They are very different. When you are working as a junior at a big company you learn how to work, you learn how to structure. It’s a lot of process, you need a lot of rigour; everything is data driven. When you come to smaller companies you don’t have a lot of data, so you don’t have 100% of the data to decide – you decide with 60-70% of the data, so there’s more risk, but it’s quite complementary as I see it. If you were to ask me where the fun is, I would say in the mid to small companies.

Who has inspired you during your career?

My dad. He was a retail pharmacist and led a company which is more than 1,500 people. He inspired me a lot, even though I decided not to go with the family thing because I did not feel I needed to be the same as my dad. Additionally, my uncle inspired me, despite being in a completely different business – the wine business. He was a fantastic kind of entrepreneur who combined both business and human qualities.

My partner in business, Marc de Garidel, has also been a great inspiration for me. He is the former CEO of Ipsen where he had tremendous success. He’s now the chairman and CEO of Corvidia in Boston. He’s my partner in Vector Lab and he was my boss in Amgen at the time I had cancer. He has been a great example for me that you can be a good person and a good boss at the same time; I’ve seen many people be a good boss and not necessarily a good person; or a good person but not necessarily a good boss, but Marc was both.

How did your experiences with cancer affect your career?

For me “the patient” is not a vague conceptual notion. I can see my own plastic bubble; I was very close to dying four times in my life. You take life the way it comes obviously but every day is a great day, because it’s a day you could not have been here. And once again, I was lucky to have the best treatments available, but it has motivated me to give back as well. That is what has motivated me – I like to give back.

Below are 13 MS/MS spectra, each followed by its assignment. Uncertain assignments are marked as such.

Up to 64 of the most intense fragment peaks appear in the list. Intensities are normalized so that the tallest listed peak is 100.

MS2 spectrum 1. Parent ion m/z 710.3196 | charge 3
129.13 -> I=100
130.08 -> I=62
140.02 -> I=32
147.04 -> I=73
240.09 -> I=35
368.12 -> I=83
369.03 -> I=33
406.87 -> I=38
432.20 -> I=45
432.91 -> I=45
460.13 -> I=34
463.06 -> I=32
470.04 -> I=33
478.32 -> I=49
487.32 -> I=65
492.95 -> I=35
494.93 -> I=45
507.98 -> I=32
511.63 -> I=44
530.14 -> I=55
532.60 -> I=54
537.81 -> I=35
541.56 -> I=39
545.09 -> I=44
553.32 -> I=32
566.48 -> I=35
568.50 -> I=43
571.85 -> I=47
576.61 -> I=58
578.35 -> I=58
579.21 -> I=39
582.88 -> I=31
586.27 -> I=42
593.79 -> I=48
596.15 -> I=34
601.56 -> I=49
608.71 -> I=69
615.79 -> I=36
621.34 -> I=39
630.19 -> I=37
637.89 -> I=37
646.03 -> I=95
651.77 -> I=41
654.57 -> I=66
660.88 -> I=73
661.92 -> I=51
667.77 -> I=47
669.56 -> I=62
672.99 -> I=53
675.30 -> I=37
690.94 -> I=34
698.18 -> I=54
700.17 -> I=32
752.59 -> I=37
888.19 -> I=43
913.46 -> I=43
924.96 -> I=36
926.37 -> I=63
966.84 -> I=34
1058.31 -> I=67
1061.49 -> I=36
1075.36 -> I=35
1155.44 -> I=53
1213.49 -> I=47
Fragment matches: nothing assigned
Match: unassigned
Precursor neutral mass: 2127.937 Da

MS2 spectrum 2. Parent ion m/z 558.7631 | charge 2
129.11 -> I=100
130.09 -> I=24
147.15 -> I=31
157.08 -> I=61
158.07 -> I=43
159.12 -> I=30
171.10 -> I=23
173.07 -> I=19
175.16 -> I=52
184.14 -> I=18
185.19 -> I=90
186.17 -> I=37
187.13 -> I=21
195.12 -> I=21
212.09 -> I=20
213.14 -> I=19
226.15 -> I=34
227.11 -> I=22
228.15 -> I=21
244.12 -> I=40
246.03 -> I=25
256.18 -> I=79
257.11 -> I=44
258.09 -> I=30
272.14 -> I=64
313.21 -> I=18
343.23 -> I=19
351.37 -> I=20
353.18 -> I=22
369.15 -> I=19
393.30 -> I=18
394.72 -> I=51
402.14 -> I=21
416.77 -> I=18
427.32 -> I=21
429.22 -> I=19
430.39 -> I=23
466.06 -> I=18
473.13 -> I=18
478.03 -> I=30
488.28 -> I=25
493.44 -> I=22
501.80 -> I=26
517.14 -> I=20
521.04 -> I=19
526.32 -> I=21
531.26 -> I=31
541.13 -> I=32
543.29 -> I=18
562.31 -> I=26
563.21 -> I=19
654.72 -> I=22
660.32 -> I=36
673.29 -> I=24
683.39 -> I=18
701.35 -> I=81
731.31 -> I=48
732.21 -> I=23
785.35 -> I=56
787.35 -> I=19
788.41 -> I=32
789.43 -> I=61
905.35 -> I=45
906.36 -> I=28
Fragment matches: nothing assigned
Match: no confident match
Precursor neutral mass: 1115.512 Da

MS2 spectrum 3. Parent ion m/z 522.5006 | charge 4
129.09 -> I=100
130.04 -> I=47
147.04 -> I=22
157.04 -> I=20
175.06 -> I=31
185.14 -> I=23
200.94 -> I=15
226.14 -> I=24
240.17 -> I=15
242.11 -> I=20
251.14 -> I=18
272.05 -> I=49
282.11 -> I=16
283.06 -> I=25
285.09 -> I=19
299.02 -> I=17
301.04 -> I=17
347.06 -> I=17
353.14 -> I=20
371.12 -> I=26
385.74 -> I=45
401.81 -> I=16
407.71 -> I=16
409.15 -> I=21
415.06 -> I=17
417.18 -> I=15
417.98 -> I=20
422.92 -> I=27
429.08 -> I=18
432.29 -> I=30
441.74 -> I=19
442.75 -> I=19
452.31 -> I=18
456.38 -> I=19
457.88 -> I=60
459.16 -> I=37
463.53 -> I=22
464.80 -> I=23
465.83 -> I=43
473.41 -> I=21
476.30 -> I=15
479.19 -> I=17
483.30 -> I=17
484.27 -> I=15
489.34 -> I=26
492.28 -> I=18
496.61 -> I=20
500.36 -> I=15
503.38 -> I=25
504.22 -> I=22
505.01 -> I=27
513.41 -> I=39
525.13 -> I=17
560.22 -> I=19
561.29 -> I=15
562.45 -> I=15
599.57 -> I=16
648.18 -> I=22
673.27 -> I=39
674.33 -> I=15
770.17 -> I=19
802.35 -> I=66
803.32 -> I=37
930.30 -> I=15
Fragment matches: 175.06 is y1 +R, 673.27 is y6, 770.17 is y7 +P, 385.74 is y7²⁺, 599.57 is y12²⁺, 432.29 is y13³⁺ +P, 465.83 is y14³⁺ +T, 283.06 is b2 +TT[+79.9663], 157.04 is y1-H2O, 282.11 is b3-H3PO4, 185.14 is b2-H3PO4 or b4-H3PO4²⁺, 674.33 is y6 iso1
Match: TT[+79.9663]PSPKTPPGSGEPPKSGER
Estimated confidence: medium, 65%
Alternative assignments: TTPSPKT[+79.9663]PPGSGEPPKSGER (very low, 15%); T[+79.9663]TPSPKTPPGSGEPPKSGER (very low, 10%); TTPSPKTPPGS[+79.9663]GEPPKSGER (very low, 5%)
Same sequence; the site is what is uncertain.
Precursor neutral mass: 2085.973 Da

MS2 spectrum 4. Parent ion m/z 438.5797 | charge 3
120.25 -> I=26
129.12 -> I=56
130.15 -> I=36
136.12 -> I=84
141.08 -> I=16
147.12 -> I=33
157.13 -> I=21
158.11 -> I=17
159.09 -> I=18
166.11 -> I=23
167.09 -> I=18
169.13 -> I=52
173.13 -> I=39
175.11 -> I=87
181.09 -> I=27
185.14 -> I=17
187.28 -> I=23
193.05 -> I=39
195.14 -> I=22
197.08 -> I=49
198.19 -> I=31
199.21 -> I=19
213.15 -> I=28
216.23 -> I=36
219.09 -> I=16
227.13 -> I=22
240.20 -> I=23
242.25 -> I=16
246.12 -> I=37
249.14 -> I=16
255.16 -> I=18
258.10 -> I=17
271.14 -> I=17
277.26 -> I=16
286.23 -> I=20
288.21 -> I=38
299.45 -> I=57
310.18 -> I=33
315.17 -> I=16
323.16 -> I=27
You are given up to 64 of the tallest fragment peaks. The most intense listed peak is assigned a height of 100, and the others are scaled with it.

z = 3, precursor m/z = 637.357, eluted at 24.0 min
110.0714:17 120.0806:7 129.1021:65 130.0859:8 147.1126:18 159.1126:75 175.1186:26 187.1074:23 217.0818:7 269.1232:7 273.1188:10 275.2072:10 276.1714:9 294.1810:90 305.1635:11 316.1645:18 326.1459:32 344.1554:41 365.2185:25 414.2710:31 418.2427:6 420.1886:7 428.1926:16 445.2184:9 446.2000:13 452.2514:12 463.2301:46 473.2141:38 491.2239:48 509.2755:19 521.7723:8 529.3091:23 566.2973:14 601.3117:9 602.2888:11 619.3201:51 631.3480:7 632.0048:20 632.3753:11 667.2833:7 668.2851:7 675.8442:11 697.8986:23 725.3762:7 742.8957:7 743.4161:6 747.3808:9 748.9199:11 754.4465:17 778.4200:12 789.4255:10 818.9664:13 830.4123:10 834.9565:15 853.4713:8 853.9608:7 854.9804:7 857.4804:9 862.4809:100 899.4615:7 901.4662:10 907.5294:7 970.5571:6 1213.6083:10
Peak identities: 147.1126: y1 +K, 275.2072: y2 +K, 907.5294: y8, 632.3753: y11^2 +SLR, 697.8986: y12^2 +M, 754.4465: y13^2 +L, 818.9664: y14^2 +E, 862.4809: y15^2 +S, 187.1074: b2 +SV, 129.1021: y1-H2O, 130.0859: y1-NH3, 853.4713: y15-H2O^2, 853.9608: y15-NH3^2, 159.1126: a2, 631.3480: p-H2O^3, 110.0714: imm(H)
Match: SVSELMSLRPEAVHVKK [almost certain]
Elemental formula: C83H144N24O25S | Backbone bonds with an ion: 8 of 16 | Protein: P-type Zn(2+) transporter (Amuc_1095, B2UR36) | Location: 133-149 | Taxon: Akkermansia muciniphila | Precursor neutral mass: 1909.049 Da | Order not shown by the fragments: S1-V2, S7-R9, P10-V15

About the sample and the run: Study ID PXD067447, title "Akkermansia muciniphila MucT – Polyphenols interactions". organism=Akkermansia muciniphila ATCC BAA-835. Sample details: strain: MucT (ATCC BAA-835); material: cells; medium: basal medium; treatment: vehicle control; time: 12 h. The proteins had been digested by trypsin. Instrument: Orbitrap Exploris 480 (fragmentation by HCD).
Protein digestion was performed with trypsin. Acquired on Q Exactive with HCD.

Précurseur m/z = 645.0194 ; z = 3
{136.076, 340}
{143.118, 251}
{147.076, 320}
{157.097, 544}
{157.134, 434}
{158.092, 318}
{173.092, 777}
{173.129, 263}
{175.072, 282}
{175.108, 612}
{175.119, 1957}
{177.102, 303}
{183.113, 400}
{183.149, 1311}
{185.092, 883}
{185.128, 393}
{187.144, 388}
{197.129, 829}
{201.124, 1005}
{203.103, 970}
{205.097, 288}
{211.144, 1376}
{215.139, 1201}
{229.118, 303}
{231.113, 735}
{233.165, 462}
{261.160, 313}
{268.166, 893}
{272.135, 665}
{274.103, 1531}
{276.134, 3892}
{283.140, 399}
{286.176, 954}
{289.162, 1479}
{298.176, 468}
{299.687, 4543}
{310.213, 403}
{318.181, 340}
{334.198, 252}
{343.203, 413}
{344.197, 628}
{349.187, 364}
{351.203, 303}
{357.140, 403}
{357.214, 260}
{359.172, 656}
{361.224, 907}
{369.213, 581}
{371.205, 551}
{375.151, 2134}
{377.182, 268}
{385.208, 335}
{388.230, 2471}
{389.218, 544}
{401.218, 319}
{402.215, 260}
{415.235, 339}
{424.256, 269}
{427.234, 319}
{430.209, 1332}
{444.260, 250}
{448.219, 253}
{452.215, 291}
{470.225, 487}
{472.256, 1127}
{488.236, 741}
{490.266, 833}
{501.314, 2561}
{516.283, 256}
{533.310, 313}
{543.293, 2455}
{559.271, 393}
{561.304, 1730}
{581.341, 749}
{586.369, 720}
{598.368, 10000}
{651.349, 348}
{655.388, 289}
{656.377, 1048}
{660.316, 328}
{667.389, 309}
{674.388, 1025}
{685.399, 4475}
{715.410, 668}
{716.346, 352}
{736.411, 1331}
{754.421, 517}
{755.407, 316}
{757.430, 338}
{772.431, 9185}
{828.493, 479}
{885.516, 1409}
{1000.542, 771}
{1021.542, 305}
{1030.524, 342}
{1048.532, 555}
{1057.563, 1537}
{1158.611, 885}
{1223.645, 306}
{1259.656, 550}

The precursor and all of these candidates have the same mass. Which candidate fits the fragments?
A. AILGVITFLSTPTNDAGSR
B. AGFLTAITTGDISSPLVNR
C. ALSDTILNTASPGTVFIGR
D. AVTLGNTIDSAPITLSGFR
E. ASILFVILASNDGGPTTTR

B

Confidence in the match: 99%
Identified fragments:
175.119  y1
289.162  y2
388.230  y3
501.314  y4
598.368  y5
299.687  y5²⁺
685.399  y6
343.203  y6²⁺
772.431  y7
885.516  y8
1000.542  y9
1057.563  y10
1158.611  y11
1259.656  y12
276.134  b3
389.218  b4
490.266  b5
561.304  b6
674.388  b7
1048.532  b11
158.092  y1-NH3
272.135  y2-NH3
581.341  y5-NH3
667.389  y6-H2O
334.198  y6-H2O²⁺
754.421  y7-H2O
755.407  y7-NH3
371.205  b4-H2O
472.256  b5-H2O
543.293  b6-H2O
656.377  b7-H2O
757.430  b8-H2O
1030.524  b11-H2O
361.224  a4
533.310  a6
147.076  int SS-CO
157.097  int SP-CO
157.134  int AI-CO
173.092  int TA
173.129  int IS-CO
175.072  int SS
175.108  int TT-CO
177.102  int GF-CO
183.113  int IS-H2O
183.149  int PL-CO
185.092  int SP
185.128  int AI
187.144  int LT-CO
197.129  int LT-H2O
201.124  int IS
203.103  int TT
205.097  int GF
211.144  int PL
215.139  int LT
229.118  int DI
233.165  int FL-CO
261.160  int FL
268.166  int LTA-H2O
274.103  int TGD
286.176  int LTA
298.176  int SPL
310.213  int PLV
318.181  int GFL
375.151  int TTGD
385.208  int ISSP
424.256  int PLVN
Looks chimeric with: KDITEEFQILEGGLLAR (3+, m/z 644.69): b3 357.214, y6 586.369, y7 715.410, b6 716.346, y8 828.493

How do you maintain a work life balance?

This is a very difficult point. I normally spend four days a week out of my house. So, you know, it’s not the best thing for my family and it is unbalanced towards my job. So when I am home I try to be as present as possible. We have four kids and it’s a big job for my wife as well. Apart from that, I started tennis at the age of six and never stopped. It has always been a passion of mine and it is a fantastic way to totally detach myself from the business aspect. More than sport, tennis is a kid’s game – it’s so fun. You spend two hours at the tennis courts, and you let the pressure out with it. I spend too much of my time on planes and things like that; it’s difficult to get a good work balance. The reality is we have quite a lot of pressure and so you need to find positive outlets to relieve some of that pressure.

What advice would you give to those interested in following a path similar to yours?

I couldn’t consider myself as an example. I think young people are so important and so inspiring, we learn so much from them. What I want to say to them is: take risks. Don’t think just like the others. Get out of mindset to follow the same path and go the way everyone else goes. Think by yourself. Think new ideas. Really, that’s the key thing. I see too many people thinking in the same way, in the same direction. Often in the schools and especially in the business schools, people are formatted to think exactly the same. They all work in the same way. Think different. Be yourself!

I am super inspired by the guys that are working on the CAR T therapies.  We are living in great times right now, full of opportunities. Watch the world, be creative and don’t be frightened of failure. Don’t conform to what people want – take risks. The people who make a big difference are the ones who take risks in uncertain times.